Re: [Cfrg] Publicly verifiable benchmarks

Michael Hamburg <> Mon, 13 October 2014 17:49 UTC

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From: Michael Hamburg <>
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Date: Mon, 13 Oct 2014 10:49:49 -0700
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To: "D. J. Bernstein" <>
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Subject: Re: [Cfrg] Publicly verifiable benchmarks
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> On Oct 13, 2014, at 4:36 AM, D. J. Bernstein <> wrote:

> David Jacobson writes:
>> It would be nice if you tagged implementations (of algorithms where it
>> matters) into according to leakage resistance.
> Yes. Some implementors advertise constant-time software, but right now
> SUPERCOP doesn't provide a structured mechanism for this advertisement.
> One of the difficulties here is that some people are more stringent than
> others in what they mean by "constant time"; I'll write a separate
> message about this.

You used to have int timingattacks(void) { … }.  Or was that just a BATMAN thing?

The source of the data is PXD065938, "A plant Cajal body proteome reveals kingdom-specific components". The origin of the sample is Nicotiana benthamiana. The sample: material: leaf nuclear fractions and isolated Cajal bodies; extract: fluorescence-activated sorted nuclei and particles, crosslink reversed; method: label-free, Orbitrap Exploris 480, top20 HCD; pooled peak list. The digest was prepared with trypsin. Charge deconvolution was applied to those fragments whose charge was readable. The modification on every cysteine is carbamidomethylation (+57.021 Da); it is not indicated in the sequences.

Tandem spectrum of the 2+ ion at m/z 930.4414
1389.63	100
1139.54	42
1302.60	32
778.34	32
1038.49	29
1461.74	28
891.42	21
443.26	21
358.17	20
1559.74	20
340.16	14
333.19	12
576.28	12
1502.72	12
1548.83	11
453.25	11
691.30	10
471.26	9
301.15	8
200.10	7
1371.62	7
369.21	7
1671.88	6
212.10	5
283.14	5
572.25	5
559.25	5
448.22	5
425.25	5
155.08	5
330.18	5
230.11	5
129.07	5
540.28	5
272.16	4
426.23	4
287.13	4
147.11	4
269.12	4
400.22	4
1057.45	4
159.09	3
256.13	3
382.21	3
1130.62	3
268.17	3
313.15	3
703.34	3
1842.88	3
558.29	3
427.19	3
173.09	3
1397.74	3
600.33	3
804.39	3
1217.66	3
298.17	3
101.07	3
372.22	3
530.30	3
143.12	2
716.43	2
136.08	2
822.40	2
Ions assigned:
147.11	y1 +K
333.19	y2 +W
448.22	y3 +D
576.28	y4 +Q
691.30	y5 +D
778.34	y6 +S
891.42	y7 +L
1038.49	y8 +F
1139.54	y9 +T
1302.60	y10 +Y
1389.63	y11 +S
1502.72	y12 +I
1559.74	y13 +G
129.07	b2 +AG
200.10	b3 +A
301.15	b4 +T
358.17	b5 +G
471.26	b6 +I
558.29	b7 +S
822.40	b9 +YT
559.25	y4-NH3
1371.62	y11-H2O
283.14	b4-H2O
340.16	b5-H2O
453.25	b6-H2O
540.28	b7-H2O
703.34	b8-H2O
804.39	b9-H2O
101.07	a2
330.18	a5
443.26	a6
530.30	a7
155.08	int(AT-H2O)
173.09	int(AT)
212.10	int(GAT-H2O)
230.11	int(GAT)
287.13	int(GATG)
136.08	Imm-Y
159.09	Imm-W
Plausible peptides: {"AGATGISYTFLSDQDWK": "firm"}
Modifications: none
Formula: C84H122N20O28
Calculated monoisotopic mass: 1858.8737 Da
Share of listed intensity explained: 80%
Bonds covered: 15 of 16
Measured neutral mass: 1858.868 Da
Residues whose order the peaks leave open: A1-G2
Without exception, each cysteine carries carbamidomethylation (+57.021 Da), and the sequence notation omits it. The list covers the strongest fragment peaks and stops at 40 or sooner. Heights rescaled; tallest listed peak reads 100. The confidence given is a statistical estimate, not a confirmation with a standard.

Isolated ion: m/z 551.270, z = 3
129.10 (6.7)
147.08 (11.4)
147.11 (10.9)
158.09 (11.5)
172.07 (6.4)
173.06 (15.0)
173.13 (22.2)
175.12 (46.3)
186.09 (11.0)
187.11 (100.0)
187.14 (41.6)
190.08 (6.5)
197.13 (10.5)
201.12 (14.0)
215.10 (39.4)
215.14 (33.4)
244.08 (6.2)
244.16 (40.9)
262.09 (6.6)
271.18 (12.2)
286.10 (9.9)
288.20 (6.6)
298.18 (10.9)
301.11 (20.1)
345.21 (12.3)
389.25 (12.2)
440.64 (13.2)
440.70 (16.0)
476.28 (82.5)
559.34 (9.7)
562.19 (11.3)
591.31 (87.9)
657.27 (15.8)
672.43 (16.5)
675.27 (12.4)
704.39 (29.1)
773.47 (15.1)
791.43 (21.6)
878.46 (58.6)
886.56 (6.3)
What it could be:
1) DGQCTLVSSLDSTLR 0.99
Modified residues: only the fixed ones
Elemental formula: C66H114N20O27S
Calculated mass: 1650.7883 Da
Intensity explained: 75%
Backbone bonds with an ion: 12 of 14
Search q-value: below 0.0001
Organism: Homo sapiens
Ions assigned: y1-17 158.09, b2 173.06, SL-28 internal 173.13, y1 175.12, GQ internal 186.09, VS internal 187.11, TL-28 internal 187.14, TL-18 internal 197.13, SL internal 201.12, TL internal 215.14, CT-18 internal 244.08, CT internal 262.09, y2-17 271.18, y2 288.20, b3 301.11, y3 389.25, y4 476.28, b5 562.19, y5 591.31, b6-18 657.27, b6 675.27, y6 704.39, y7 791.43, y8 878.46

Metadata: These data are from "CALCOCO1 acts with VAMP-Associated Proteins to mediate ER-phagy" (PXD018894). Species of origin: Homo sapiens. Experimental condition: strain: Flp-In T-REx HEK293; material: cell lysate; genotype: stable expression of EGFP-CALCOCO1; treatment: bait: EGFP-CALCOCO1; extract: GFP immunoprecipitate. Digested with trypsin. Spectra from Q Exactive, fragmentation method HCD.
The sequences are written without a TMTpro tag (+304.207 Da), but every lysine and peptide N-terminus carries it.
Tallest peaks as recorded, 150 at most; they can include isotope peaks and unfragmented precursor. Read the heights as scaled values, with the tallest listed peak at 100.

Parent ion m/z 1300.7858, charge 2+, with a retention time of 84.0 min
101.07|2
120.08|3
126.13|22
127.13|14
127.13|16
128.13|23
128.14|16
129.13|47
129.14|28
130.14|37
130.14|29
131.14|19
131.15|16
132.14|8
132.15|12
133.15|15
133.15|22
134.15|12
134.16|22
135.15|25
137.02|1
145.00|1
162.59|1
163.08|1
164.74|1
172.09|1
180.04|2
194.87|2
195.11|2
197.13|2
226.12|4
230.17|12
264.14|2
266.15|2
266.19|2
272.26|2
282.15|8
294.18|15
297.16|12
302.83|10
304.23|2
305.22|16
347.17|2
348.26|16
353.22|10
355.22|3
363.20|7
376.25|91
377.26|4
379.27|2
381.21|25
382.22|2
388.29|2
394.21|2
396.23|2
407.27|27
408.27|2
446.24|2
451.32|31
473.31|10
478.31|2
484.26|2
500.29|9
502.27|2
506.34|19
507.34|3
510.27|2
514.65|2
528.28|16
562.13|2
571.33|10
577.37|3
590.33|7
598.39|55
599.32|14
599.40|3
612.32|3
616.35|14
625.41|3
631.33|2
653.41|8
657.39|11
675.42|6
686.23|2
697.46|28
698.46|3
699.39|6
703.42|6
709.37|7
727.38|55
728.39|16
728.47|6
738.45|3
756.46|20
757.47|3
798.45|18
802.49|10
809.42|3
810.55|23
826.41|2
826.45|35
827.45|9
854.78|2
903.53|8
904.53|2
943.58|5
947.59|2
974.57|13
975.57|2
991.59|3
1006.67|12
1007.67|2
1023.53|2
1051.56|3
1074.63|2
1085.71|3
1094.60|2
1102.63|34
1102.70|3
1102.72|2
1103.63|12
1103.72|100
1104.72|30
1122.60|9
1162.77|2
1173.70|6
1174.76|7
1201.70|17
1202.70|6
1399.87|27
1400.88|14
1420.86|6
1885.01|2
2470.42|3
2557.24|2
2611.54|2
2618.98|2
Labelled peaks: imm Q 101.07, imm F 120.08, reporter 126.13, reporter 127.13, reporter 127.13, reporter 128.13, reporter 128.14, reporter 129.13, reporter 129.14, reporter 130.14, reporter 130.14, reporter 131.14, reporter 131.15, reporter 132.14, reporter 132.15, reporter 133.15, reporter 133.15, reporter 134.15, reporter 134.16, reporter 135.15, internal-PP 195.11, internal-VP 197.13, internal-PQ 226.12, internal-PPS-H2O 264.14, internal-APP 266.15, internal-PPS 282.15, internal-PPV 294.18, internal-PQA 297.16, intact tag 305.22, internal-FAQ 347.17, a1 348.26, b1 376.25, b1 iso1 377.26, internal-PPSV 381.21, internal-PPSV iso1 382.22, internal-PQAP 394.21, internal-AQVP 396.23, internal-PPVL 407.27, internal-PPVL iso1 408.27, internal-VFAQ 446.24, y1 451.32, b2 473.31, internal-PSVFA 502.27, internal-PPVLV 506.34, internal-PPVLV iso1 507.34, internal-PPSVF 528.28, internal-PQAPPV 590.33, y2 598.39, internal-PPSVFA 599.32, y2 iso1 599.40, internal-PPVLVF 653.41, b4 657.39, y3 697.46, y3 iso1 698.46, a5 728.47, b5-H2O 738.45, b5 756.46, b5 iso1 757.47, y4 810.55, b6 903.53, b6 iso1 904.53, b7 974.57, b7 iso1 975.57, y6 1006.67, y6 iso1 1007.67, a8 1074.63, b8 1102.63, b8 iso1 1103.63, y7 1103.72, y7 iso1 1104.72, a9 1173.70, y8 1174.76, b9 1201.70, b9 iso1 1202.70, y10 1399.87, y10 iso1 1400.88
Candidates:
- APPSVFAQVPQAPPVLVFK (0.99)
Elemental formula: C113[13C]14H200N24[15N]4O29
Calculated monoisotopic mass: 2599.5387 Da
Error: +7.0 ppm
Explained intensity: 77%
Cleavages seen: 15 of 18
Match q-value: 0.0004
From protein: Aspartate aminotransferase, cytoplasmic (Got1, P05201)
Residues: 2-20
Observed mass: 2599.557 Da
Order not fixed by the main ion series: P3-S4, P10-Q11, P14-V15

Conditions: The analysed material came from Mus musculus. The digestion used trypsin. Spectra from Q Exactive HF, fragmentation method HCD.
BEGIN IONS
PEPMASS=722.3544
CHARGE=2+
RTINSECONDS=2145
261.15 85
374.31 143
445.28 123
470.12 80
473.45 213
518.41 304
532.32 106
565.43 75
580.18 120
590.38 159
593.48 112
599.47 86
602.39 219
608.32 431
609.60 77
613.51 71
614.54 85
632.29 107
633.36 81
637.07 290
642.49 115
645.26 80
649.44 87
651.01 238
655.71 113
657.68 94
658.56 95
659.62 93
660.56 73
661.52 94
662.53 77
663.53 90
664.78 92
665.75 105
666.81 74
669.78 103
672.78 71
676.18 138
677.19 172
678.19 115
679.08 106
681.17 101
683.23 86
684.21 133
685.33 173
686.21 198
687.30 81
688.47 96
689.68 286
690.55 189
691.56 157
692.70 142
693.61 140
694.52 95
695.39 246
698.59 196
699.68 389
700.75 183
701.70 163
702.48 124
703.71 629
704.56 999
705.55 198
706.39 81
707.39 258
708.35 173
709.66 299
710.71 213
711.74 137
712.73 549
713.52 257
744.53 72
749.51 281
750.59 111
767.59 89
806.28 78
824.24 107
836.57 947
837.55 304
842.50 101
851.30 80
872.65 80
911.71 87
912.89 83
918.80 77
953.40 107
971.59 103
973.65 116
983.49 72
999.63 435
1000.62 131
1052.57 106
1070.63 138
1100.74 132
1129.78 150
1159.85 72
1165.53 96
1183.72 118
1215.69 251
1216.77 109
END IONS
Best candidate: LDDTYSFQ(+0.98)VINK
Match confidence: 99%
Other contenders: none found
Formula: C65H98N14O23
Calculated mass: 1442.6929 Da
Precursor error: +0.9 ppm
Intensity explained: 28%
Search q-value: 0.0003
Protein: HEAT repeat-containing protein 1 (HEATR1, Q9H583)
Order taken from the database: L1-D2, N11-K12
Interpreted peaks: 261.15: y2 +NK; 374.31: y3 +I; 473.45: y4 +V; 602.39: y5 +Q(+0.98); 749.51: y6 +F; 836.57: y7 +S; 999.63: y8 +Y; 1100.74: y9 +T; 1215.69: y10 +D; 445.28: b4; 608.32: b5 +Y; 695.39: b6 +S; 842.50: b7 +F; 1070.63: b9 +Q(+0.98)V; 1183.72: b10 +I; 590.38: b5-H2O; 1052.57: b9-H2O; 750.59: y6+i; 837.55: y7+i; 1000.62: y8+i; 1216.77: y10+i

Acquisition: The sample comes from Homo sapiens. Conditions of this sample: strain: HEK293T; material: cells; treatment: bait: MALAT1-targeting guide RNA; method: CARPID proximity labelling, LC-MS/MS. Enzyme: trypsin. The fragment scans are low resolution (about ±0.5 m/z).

> Michael Hamburg writes:
>> some of the machines on have quirks
>> (turboboost, mismatched cycle counter frequency, etc) which can make
>> the data difficult to interpret and reproduce.
> Turbo Boost is noted as "boost" in red (as is Turbo Core), and is also
> easy to spot as unusually large gaps between the quartiles. See, e.g.,
> The SUPERCOP documentation has a "Reducing randomness in benchmarks"
> section that tells people how to turn off hyperthreading and Turbo
> Boost. Eventually we'd like to measure what the actual Turbo Boost
> speedup is, but this isn't as easy as it sounds.

It sure doesn’t sound easy.

> Some CPUs don't give the OS full control over clock frequencies. Of
> course, clock frequency makes far less of a difference in cycle counts
> than it makes in other metrics such as operations per second, but it
> does sometimes make a noticeable difference, especially for code that
> doesn't fit into L1 cache.

At least on Intel CPUs, the counter read by RDTSC runs at a constant rate which may or may not have anything to do with the CPU’s actual frequency.  So for example, on a Haswell MacBook Air 1.7GHz (boost to 3.3GHz), the counter runs at 2.2GHz even when TurboBoost is disabled.  This also means that unless you have privilege to read the pcr cycle counter, boosting does ruin the cycle counts just as much as the ops/second.

In the past I’ve seen data on which looked like it may have been affected by this problem: it showed reasonable quartiles but noticeably faster or slower speeds across all benchmarks.  But that was some time ago, so maybe it’s gone now.

>  Of course, asm code produces much less variability.

That’s a good point.  The downside is that you have to target a specific architecture (eg choose for each directory what vector support you have), but that’s no different from what most library packagers do.

— Mike